PADA and PP were visualized on the first four cervical vertebrae on lateral profile radiographs. Data on PADA were evaluated as present or absent (Figure 1).1,5  Calcification of the atlanto-occipital ligament, called “arcuate foramen” or “PP,” was evaluated visually and scored using a standardized method.3,10,19  It was scored according to the degree of atlanto-occipital ligament ossification as no calcification (absent), partial calcification (incomplete), or complete calcification (complete) (Figure 2). The presence of STB has been previously demonstrated on lateral cephalometric radiographs.6,20,21  The presence of STB was scored according to the degree of interclinoid ligament (ICL) calcification as no calcification of ICL (initial form), little or half calcification of ICL (partial form), or complete calcification of ICL (complete form) (Figure 3).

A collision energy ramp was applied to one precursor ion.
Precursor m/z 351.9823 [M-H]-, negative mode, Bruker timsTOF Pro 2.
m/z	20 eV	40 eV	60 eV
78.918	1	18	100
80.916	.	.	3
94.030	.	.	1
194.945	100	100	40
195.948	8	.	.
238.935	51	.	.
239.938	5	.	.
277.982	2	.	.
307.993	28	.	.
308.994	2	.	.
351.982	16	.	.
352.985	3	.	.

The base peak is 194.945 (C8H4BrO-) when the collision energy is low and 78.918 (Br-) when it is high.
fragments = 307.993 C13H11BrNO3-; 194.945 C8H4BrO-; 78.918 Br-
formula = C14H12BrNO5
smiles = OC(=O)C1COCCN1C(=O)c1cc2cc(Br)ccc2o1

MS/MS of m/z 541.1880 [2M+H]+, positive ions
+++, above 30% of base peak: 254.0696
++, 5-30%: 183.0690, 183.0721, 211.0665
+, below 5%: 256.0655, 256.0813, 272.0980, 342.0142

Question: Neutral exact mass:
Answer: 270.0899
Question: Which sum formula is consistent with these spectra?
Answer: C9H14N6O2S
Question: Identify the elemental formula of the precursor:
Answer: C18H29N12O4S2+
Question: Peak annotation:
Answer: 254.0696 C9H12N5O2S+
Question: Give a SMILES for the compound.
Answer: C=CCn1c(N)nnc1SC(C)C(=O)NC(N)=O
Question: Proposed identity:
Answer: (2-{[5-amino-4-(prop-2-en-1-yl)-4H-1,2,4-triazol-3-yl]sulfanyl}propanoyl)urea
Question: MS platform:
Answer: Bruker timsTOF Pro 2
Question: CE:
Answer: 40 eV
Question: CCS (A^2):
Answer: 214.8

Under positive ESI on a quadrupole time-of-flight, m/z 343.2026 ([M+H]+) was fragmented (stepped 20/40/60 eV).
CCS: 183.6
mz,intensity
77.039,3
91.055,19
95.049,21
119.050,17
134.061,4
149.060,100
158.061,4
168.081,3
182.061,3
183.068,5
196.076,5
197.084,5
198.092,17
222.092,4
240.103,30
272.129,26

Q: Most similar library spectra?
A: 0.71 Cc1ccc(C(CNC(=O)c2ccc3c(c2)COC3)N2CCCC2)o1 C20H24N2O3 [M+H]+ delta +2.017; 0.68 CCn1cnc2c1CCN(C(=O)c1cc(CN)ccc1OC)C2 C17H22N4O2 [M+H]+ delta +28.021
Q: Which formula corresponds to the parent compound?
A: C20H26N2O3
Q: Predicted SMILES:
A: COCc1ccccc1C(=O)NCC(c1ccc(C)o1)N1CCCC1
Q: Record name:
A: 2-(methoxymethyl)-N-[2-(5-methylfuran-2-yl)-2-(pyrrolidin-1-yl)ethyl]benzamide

Figure 1.

Analysis was performed on cephalometric films. The first cervical vertebra (atlas) area was evaluated. (A) The atlanto-occipital ligament is not calcified (no presence of ponticulus posticus). (B) The atlanto-occipital ligament is partially calcified (ponticulus posticus is partially present). (C) The atlanto-occipital ligament is fully calcified (ponticulus posticus is completely present).

Figure 1.

Analysis was performed on cephalometric films. The first cervical vertebra (atlas) area was evaluated. (A) The atlanto-occipital ligament is not calcified (no presence of ponticulus posticus). (B) The atlanto-occipital ligament is partially calcified (ponticulus posticus is partially present). (C) The atlanto-occipital ligament is fully calcified (ponticulus posticus is completely present).

Figure 2.

Analysis was performed on cephalometric films. The first cervical vertebra (atlas) area was evaluated. (A) There is a deficiency of the posterior arch in the atlas bone. (B) There is no posterior arch deficiency.